Based on outcry over the horrors encountered by the boat people, the UN High Commissioner for Refugees and other NGO’s and aid organizations coordinated with the Hanoi government the “Orderly Departure Program," which allowed people to leave Vietnam legally for family reunification and humanitarian reasons. Also, the U.S. government enacted the Amerasian Homecoming Act in 1988, allowing over 70,000 mixed-race descendents of American servicemen to immigrate to the U.S.

In the early years, government resettlement programs attempted to spread refugees across the United States, in part based on the assumption that this would help them to assimilate and to avoid “burdening” any one geographic area. Chuyen Nguyen and his family, for example, were sent to Texas. Vi Ly, an artist featured in Saigon, U.S.A., and her family found sponsors in Cincinnati, Ohio.











However, for many of the new Americans, the journey continued in a secondary migration. As noted in Saigon, U.S.A., a community began to gather in Orange County’s Westminster, California, an hour away from Camp Pendleton. (Some of their experiences at Camp Pendleton were depicted in the film Green Dragon, by Timothy Bui.) This became Little Saigon, starting along Bolsa Avenue and spreading into surrounding areas, like Garden Grove, to become the largest Vietnamese community outside of Vietnam. When Tony Lam ran for and won a seat on the Westminster City Council in 1992, he became the first Vietnamese American elected official. Today, there are over 230,000 Vietnamese Americans in Southern California, according to the 2000 census.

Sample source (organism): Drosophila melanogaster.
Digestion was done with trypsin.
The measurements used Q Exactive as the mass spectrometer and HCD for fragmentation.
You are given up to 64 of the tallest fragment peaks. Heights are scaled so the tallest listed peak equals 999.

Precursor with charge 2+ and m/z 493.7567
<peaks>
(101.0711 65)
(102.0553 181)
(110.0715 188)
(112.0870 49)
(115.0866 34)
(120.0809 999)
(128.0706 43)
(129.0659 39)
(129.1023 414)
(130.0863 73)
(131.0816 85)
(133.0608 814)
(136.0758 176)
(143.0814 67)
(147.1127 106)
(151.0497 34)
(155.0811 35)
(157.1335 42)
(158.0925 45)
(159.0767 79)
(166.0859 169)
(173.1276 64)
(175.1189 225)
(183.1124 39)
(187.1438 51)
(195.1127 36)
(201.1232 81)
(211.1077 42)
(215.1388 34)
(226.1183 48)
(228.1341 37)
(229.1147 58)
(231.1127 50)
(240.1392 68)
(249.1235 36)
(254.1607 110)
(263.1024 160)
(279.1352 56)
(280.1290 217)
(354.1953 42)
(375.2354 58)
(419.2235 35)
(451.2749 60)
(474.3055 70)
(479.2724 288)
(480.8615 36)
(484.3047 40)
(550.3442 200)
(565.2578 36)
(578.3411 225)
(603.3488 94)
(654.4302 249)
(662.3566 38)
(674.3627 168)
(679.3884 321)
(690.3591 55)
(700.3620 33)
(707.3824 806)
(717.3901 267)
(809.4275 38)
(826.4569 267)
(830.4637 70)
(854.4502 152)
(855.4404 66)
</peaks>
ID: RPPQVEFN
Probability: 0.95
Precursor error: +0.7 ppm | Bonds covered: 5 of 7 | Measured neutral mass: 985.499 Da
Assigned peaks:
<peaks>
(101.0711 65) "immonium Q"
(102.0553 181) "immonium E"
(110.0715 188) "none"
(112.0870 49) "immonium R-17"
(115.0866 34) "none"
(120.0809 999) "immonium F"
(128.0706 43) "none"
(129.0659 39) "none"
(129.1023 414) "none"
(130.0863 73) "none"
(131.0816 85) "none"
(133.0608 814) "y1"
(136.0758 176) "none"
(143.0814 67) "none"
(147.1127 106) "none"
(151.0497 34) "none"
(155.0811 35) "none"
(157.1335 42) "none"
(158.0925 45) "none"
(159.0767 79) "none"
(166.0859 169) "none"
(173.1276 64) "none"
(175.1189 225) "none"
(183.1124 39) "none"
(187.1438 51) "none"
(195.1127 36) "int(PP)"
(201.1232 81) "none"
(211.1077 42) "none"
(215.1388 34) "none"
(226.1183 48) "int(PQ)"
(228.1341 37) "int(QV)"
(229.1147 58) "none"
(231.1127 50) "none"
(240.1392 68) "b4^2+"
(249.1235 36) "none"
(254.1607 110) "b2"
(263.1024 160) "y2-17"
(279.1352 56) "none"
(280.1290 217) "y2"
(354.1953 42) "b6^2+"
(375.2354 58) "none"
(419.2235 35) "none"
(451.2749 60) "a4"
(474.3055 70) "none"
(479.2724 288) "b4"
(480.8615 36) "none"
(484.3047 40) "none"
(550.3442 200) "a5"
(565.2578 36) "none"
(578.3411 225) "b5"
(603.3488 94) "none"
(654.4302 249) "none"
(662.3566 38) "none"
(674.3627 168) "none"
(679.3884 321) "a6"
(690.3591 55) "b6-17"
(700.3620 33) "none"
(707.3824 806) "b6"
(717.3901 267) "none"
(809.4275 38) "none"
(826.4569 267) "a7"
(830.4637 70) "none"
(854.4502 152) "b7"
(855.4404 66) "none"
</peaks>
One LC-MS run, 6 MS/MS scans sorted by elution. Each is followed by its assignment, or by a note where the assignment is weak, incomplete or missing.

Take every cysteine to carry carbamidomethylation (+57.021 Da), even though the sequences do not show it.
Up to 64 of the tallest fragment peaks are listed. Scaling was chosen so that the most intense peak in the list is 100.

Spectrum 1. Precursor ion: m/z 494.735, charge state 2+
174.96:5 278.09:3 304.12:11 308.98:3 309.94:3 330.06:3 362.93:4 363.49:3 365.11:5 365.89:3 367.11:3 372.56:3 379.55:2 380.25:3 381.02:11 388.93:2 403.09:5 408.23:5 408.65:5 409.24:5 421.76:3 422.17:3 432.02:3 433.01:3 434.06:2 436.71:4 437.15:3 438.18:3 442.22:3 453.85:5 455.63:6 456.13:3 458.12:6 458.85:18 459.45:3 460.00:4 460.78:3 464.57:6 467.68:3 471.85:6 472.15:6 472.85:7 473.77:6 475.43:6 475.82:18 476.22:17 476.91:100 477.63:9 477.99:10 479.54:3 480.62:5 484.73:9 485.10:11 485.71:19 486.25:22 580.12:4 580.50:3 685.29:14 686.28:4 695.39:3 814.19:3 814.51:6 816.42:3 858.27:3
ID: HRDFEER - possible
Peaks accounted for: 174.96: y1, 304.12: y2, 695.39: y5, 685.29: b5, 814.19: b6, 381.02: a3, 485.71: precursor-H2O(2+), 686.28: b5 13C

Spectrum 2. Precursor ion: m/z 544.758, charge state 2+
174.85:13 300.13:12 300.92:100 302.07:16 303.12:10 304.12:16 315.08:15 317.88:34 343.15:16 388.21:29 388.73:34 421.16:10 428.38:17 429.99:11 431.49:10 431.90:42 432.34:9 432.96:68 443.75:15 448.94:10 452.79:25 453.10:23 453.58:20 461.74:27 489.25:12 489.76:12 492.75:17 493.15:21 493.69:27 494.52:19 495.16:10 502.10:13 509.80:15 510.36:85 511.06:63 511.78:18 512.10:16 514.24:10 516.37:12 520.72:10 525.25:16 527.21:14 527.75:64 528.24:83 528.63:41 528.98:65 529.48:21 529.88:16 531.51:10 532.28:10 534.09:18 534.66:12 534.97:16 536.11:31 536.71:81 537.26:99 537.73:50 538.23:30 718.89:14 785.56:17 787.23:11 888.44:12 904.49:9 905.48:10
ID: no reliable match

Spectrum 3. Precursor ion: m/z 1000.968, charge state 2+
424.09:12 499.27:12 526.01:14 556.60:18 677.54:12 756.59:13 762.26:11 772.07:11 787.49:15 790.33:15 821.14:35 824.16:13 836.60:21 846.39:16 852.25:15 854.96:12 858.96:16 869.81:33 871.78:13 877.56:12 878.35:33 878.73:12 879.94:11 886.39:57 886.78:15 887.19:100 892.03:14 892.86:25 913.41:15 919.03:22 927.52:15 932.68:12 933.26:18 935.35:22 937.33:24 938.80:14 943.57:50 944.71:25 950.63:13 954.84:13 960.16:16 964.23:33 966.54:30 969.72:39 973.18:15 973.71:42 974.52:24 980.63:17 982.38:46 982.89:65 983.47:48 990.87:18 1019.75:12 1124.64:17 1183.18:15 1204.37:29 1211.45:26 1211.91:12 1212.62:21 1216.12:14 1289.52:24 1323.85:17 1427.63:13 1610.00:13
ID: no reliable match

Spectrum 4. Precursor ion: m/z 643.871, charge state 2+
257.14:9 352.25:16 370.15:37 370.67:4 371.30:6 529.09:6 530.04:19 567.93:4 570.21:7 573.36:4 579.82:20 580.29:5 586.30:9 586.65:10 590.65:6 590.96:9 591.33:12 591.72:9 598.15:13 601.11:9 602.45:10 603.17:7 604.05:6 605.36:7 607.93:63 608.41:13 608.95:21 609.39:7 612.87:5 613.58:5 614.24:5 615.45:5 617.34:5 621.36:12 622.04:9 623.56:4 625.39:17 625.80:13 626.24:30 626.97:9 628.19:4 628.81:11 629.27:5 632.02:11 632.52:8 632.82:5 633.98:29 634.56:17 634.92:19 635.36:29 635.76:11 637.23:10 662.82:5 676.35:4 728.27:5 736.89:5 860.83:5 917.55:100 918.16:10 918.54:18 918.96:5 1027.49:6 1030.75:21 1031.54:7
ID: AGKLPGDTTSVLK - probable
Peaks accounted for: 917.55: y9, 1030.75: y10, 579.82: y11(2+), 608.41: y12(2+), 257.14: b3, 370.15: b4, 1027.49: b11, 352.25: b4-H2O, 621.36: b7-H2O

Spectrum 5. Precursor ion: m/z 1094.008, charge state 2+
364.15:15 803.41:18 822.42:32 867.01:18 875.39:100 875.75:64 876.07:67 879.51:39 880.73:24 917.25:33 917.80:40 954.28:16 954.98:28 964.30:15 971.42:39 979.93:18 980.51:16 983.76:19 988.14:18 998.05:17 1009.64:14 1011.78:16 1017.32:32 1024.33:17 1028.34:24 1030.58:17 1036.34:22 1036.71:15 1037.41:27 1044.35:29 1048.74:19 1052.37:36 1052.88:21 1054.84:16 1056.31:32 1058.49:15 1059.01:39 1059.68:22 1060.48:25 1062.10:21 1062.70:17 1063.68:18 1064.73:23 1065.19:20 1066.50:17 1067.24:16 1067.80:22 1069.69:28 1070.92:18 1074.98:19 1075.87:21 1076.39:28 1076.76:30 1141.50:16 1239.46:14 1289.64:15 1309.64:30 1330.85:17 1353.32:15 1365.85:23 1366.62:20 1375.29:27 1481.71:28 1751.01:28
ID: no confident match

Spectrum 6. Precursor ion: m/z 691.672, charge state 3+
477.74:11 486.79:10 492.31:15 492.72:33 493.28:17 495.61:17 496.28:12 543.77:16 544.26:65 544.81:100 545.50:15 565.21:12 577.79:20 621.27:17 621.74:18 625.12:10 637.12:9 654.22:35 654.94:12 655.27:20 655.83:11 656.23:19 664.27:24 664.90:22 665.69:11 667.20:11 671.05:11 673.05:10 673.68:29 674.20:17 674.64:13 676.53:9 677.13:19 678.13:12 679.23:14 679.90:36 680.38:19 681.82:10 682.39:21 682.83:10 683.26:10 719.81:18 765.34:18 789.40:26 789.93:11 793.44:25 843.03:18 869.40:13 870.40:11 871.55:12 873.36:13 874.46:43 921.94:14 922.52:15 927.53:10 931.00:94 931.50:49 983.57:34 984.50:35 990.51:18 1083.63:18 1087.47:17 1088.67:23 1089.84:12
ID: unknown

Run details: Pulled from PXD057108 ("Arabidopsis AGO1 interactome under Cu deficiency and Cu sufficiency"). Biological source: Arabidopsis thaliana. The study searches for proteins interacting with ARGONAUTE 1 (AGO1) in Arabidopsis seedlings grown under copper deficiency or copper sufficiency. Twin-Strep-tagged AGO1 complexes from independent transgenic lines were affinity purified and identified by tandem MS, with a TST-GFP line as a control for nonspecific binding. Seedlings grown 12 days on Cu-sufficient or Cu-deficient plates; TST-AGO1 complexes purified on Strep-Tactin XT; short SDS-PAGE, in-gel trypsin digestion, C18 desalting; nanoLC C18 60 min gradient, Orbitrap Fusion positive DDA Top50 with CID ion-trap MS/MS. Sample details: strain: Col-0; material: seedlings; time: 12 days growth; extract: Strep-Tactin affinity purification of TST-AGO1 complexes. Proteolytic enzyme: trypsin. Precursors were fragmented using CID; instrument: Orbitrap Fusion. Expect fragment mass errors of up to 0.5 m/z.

Other communities also coalesced in other areas, notably in San Jose, the Texas coast (which was the site of racial tension between Vietnamese and white fisherman, memorialized in Louis Malle’s 1985 movie Alamo Bay), Northern Virginia, and other parts of the U.S. The total Vietnamese American population is now over 1.1 million strong.